Nomological network is a representation of the concepts (constructs) of interest in a study, their observable manifestations, and the interrelationships among and between these. The term "nomology" has been derived from the Greek, meaning "lawful", or in philosophy of science terms, "lawlike". It was Cronbach and Meehl's view of construct validity that in order to provide evidence that a measure has construct validity, a nomological network has to be developed for its measure. 
The elements of a nomological network are:
- Must have at least two constructs;
- Theoretical propositions, specifying linkages between constructs: "As age increases, memory loss increases".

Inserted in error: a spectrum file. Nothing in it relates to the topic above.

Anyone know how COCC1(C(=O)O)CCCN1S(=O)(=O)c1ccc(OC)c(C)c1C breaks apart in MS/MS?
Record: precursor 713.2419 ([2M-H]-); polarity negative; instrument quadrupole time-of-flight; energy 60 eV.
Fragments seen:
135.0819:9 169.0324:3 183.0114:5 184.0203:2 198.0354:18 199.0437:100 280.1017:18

- Correspondence rules, allowing a construct to be measured. Operationalization: "Age is measured by asking "how old are you?"
- Empirical constructs or variables that can actually be measured. These are operationalized theoretical constructs.
- Empirical linkages: Hypotheses before data collection. Empirical generalization after data collection.
Validity evidence based on Nomological validity is a form of construct validity. It is the degree to which a construct behaves as it should within a system of related constructs (the nomological network).
- Cronbach, L.J.; Meehl, P.E. (1955). "Construct validity in psychological tests". Psychological Bulletin 52: 281–302.
- Liu, Liping; Li, Chan; Zhu, Dan (2012). "A New Approach to Testing Nomological Validity and Its Application to a Second-Order Measurement Model of Trust". Journal of the Association for Information Systems 13 (12).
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